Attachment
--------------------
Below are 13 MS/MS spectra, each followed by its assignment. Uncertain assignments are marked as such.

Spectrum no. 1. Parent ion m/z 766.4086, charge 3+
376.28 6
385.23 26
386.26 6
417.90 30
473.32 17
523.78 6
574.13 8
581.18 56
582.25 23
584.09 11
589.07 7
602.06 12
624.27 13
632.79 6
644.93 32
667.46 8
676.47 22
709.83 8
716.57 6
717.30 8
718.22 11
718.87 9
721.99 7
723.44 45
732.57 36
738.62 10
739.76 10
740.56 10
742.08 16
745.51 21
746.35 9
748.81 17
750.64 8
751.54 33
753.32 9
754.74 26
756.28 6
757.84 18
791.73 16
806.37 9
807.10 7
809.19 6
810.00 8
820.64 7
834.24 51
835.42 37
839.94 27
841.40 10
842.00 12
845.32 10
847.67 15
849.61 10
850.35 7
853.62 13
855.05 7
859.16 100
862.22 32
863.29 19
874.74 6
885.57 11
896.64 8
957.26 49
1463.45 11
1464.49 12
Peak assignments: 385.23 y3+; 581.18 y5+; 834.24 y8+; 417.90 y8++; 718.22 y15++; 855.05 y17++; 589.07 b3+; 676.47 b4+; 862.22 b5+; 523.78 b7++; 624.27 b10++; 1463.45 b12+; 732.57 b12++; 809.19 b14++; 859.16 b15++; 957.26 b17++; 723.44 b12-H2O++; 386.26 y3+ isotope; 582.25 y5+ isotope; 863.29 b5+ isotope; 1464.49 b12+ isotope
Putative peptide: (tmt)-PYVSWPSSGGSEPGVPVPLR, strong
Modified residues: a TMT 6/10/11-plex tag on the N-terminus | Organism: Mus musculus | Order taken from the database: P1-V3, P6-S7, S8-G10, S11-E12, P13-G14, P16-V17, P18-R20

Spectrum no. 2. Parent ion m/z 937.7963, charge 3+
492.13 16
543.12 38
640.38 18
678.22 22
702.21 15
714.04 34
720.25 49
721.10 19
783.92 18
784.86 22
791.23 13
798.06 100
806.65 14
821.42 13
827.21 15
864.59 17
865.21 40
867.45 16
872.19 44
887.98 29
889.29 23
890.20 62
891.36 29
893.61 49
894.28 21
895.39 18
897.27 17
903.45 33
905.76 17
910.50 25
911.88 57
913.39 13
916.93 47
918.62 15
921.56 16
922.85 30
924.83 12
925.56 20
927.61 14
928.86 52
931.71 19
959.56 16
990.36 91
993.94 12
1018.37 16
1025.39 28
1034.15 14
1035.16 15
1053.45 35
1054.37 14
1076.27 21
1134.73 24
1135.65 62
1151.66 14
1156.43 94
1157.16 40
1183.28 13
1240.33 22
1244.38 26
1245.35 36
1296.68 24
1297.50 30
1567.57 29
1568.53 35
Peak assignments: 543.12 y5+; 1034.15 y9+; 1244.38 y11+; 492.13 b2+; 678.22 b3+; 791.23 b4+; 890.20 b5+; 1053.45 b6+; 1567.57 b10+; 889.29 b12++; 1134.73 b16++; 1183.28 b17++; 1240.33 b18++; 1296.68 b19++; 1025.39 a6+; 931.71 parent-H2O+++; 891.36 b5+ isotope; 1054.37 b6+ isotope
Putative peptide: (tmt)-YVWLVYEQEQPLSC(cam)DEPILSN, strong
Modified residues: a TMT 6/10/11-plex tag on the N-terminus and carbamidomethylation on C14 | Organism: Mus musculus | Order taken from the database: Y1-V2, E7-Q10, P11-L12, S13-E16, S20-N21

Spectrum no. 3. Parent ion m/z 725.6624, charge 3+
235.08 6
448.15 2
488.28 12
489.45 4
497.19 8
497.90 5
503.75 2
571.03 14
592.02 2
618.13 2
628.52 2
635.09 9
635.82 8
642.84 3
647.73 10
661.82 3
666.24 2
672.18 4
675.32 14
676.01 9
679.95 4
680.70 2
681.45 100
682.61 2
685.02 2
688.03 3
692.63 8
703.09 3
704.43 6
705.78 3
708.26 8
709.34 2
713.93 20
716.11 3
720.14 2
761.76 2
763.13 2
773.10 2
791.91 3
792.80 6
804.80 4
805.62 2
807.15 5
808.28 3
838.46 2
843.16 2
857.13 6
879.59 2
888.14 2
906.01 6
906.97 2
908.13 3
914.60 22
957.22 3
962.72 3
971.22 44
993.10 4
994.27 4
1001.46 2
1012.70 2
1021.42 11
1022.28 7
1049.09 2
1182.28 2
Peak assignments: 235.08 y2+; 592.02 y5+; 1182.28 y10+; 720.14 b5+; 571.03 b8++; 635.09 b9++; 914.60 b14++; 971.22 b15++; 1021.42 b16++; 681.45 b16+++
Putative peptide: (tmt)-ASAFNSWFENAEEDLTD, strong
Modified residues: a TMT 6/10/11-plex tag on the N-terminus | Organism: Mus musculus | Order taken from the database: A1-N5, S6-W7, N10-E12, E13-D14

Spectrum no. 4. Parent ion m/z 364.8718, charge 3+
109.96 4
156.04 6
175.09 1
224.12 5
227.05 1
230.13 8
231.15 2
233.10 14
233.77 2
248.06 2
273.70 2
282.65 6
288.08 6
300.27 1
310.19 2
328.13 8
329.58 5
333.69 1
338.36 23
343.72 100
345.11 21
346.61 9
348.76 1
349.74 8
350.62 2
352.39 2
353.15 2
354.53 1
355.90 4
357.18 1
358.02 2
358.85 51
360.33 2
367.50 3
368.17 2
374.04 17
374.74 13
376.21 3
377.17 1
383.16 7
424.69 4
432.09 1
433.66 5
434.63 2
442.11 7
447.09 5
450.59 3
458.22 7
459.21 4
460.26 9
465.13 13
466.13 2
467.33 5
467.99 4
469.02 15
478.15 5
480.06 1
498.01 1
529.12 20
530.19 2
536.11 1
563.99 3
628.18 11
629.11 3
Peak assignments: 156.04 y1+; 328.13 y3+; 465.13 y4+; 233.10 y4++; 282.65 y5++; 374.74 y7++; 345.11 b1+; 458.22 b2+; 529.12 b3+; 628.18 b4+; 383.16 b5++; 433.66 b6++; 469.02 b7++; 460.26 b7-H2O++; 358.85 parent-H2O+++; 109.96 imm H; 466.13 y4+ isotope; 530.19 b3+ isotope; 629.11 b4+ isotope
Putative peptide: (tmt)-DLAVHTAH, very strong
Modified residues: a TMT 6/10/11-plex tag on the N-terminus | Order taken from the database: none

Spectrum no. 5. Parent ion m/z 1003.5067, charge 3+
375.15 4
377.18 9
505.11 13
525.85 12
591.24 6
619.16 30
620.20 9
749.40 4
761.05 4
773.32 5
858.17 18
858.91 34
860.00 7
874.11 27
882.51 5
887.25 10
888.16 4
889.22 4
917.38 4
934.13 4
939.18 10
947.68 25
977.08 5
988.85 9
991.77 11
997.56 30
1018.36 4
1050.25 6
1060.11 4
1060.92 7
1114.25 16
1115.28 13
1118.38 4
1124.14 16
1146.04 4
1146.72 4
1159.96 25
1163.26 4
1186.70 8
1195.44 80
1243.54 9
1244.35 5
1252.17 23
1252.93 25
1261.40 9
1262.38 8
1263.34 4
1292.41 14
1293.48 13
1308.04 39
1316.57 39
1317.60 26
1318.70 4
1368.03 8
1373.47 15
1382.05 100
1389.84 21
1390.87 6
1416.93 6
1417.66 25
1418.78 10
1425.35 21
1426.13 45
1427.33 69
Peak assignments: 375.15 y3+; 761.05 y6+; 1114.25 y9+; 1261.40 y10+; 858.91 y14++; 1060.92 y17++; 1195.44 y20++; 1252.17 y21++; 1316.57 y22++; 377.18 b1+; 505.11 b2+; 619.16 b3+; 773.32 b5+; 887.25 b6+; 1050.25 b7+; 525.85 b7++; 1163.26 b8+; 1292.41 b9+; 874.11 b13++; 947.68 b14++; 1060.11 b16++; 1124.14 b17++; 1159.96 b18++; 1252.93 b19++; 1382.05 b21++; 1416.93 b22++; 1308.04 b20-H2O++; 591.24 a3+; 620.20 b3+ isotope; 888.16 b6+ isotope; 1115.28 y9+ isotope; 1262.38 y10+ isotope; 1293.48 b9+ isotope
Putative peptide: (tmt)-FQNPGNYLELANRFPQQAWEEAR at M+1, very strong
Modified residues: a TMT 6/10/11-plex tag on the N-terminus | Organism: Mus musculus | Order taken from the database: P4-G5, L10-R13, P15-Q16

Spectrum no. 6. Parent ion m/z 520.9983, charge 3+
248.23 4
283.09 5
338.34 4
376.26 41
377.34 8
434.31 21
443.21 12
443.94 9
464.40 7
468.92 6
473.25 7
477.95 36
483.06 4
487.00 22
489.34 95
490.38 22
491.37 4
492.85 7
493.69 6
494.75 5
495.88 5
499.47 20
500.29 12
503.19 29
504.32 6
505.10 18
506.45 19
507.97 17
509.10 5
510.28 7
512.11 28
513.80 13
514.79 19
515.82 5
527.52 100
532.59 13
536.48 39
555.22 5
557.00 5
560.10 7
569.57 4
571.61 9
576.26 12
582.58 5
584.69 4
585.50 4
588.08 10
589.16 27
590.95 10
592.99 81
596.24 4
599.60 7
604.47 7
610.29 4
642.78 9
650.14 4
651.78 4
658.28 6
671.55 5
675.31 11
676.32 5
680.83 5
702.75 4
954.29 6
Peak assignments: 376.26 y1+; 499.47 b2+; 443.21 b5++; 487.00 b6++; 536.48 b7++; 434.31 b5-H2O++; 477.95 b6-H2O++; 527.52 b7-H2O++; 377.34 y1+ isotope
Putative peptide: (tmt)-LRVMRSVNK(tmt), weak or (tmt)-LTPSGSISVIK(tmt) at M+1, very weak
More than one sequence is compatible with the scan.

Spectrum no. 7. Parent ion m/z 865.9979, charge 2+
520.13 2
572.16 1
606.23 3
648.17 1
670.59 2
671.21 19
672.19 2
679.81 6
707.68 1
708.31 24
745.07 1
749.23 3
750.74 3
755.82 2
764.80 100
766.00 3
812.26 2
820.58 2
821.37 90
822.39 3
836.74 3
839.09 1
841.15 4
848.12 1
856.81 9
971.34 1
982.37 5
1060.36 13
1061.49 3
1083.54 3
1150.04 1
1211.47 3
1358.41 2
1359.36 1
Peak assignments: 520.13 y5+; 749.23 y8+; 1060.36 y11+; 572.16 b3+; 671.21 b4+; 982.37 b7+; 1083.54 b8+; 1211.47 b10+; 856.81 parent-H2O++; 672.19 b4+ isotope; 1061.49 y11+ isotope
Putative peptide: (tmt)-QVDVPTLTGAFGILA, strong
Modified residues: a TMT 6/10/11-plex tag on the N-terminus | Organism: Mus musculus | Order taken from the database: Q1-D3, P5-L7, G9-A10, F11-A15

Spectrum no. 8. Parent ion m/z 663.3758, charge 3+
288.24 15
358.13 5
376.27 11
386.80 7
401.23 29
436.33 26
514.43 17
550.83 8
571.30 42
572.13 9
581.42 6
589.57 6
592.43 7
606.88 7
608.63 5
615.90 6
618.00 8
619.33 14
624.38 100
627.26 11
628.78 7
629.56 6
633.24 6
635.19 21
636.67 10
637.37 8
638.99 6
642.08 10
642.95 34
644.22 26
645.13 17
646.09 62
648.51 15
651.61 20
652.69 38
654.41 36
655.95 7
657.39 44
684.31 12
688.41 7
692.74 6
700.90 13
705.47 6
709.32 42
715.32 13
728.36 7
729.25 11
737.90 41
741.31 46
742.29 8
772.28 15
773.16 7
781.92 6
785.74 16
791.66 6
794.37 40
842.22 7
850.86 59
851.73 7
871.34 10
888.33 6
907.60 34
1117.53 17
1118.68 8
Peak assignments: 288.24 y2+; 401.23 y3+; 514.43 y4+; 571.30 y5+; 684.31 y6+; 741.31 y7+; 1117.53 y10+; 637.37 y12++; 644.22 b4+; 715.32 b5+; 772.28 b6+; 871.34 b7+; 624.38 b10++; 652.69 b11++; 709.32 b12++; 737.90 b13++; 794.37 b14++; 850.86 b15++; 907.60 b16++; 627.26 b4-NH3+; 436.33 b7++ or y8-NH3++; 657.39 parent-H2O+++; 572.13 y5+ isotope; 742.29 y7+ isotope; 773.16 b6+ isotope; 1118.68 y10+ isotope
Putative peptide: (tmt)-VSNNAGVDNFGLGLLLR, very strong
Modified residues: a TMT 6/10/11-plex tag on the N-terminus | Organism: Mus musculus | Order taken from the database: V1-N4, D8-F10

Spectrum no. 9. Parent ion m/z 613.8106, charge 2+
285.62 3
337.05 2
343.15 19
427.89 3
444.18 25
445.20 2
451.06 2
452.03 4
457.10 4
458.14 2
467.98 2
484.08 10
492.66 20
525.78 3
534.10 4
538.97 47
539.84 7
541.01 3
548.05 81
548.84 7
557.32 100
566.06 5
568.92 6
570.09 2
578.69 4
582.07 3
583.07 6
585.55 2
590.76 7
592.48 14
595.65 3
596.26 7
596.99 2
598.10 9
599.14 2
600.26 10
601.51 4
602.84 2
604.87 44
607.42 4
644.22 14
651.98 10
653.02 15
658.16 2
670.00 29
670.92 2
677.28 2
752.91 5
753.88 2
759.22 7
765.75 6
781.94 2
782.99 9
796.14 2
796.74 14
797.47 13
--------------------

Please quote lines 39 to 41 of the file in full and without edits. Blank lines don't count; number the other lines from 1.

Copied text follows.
756.28 6
757.84 18
791.73 16